I recently posted an article “The Puzzle Machine or What is a Chicken, Exactly?” That article started out with a riddle, and ended with the question: So, what is a chicken, exactly?
Here is that riddle again: Three people go together to a prix fix restaurant. They pay $30 to the maître d’ and go to their table. But the restaurant is having a special: “Three for $25,” so the maître d’ sends a waiter to their table with five $1 bills. On the way to the table the waiter reasons that $5 would be difficult to share among three people so he pockets $2 and gives $1 to each person. Since each person originally paid $10 and got back $1, each ultimately paid $9, totaling $27. The waiter has $2, totaling $29. What happened to the remaining dollar?
I have no idea how many of you got it, and how many of you simply looked at the riddle, and went on. In any case, here is the solution.
I mislead you just like a stage magician redirects your attention to something other than what is actually happening. I totaled the three $9 payments to $27, and then added the $2 the waiter kept to this total. There was no justification for me to do this. While it certainly is possible to sum these two numbers, the sum means nothing. What really happened?
The guys paid $30, and the maître d’ gave them $5 back, so the restaurant actually received $25. Each guy got a dollar back, BUT each should have received $1.67 back, which means that each should have paid only $8.33, NOT $9. The extra $.67 each paid went into the waiter’s pocket, so the $2 should have been SUBTRACTED from the $27 the three guys paid to get to the $25 the meal actually cost. Adding the $2 to the $27 made no logical sense at all, BUT it made a great puzzle.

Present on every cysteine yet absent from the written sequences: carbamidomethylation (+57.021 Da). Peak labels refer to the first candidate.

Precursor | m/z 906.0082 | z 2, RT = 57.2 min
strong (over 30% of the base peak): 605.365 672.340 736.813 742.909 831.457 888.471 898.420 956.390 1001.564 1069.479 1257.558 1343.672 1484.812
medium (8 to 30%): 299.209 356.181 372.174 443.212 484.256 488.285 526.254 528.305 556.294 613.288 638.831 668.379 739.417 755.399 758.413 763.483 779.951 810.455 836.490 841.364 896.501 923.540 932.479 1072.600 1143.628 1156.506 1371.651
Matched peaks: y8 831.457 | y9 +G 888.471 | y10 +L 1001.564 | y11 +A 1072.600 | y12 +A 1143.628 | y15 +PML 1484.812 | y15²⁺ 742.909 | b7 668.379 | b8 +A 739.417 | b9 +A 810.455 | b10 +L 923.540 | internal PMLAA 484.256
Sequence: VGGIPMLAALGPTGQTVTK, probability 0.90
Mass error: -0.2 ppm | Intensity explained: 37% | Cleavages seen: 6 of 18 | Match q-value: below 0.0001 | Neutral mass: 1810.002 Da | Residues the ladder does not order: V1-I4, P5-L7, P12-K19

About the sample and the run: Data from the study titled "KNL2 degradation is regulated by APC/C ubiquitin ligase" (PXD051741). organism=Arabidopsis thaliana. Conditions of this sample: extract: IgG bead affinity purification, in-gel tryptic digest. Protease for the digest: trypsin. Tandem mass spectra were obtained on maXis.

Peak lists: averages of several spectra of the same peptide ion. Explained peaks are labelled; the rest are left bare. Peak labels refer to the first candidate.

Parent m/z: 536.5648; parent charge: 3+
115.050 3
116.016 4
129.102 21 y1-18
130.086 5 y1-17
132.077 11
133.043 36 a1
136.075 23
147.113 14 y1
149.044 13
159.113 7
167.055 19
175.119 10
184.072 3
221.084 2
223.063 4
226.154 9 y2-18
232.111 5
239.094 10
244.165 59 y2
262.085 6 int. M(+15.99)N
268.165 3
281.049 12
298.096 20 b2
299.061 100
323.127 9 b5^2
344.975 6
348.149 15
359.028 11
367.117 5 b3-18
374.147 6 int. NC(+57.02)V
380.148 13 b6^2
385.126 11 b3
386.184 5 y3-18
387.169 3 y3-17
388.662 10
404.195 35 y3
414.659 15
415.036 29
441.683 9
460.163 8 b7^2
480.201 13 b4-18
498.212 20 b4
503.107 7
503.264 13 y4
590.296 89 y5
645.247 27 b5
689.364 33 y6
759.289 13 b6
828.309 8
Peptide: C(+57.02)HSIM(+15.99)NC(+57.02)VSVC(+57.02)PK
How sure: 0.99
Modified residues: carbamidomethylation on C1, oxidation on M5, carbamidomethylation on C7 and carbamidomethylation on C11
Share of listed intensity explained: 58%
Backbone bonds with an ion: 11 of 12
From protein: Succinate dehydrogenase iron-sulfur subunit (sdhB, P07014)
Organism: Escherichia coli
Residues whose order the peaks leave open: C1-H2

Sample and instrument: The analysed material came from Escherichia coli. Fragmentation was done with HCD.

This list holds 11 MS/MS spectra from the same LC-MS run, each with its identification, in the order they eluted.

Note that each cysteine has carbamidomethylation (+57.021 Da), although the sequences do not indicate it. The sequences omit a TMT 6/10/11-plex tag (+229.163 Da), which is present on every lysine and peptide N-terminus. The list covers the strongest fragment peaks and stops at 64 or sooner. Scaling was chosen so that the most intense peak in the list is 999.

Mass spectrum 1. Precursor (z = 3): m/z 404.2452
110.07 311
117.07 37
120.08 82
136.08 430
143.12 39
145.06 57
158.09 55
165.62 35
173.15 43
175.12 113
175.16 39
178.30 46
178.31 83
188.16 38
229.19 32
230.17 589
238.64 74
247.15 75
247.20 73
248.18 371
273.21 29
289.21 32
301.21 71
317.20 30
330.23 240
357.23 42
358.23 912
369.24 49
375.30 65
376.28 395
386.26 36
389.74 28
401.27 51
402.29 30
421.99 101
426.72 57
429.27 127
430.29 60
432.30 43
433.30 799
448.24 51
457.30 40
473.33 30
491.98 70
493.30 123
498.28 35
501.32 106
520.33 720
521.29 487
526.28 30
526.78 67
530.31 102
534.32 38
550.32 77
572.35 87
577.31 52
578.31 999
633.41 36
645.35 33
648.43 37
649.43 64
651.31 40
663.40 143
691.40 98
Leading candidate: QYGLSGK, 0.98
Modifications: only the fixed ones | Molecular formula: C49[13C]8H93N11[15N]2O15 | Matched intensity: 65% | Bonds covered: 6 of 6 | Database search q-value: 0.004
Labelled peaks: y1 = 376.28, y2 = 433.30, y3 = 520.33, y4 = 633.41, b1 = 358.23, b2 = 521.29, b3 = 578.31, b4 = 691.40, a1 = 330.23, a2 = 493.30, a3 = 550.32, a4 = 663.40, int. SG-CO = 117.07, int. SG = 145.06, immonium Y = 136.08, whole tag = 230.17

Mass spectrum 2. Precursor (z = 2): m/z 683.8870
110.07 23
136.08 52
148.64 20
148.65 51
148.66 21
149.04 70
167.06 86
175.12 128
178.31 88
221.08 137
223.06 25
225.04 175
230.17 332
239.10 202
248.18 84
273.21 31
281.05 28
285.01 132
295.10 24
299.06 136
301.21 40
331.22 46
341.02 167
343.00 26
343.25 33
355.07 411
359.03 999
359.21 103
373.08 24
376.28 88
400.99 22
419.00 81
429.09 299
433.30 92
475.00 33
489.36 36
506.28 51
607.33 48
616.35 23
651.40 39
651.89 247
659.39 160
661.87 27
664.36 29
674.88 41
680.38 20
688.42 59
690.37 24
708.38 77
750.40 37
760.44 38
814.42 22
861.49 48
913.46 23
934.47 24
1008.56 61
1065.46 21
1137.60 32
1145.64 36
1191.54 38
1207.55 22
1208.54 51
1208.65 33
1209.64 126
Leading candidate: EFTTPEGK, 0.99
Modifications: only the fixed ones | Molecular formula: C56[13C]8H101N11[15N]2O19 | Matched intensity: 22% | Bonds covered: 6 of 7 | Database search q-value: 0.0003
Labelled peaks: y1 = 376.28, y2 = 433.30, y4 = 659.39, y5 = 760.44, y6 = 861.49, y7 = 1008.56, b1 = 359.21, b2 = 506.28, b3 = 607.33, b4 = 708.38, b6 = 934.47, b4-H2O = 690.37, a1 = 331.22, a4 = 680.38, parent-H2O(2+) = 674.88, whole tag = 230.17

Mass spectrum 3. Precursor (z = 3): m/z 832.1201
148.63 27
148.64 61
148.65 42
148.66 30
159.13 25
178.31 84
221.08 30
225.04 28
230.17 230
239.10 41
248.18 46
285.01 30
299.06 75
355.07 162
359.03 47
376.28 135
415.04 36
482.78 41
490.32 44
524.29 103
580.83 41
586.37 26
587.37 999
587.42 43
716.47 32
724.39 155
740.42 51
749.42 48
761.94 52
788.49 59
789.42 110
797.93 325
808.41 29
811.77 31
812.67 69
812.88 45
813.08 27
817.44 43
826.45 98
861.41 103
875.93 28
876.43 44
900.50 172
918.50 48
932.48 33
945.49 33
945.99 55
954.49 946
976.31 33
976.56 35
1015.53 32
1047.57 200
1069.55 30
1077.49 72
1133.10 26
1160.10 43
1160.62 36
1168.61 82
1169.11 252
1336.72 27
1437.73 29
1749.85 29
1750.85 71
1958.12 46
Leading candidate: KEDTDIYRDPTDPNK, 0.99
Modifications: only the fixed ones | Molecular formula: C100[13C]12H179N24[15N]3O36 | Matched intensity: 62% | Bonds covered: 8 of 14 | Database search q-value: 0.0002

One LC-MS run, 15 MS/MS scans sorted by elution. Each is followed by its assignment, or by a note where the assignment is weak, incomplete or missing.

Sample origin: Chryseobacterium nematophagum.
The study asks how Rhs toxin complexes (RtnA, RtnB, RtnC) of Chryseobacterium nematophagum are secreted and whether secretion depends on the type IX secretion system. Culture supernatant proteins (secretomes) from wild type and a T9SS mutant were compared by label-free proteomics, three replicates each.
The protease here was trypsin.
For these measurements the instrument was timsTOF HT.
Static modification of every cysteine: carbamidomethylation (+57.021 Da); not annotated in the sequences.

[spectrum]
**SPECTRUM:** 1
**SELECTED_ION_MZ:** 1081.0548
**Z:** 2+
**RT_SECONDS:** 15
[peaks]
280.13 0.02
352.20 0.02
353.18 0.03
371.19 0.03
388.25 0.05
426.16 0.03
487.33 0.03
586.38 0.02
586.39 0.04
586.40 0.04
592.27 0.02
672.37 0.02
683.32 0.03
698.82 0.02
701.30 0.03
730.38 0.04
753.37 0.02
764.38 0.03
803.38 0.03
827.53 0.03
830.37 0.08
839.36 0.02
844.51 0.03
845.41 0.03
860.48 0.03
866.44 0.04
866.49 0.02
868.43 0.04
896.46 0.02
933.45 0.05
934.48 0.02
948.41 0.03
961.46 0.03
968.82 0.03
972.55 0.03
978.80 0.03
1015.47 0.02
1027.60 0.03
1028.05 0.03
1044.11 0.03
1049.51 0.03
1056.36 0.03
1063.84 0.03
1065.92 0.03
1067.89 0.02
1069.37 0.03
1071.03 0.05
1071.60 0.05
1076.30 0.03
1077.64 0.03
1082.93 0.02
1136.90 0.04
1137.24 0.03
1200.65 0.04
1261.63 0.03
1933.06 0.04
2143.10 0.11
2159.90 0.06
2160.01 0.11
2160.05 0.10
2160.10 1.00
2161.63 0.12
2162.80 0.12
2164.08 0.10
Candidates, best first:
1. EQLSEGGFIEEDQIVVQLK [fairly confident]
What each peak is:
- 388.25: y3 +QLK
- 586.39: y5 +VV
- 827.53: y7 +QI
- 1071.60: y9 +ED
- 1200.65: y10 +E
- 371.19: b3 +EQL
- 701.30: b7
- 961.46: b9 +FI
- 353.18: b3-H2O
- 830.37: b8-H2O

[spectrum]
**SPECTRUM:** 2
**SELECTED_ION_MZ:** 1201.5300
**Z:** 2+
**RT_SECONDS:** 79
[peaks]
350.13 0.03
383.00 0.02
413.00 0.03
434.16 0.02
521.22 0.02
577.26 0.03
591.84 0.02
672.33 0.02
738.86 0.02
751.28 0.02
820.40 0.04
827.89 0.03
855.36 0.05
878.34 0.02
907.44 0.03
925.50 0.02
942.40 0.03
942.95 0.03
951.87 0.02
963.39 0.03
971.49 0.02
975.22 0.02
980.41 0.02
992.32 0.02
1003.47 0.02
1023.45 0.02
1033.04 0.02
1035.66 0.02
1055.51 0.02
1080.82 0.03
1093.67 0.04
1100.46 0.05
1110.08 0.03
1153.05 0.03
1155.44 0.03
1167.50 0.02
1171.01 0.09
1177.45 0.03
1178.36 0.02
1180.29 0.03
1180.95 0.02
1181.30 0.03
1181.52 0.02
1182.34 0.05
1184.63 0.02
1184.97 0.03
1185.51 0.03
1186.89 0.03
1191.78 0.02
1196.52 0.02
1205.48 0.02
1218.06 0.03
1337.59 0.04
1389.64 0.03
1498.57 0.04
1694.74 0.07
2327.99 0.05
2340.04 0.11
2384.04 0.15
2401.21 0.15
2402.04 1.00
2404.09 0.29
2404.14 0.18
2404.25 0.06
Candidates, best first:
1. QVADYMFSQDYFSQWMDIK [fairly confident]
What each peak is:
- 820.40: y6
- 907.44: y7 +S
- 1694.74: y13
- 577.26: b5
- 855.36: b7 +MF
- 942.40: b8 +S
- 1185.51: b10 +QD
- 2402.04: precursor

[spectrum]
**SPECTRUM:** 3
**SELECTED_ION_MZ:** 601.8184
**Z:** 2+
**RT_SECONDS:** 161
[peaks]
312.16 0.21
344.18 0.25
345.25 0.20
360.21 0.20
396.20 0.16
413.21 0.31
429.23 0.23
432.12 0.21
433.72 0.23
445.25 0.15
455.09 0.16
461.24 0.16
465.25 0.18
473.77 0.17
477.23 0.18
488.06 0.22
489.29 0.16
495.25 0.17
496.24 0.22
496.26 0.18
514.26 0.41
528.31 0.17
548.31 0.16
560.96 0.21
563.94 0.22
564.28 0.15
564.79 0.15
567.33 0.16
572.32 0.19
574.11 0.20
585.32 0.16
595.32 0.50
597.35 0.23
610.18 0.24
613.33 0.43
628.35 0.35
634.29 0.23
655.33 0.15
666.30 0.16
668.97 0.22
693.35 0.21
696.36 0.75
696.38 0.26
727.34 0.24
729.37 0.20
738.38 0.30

Misdirection — it’s a great tool when you really have nothing to say. The Left uses it all the time. A favorite variation is for them to set up a “straw man” argument. Here they present as part of their opponent’s point of view some element taken entirely out of context, or exaggerated, or otherwise distorted, so that it can easily be refuted, just as a straw man can easily be blown away. And by implication, then, their opponent’s argument is also refuted.
Back in the mid 1960s, I was a student at University of Washington. I got to know several of the campus leftist agitators. I had one conversation with the leader of the most radical of these groups, a guy who had lead 5,000 students down the “Ave,” breaking and looting as they marched. In that conversation he revealed to me that he had received his training at a special camp outside Moscow, and that he and hundreds of others had bees assigned to universities across the country to cause as much mayhem as possible. He explained that a significant part of his training was to construct such “straw man” arguments so that the typical American college student would be hard pressed to discover the deception. History shows just how successful these guys were.
The far left has been discredited forever by the fall of the Iron Curtain, the Berlin Wall, and the demise of the Soviet Union. But while the average guy can be educated, just remember that stupid is forever, and so some poor fools still cling to a system that can never work.
Oh yes — A chicken? A chicken is an egg’s way of making another egg…I thought everyone knew this.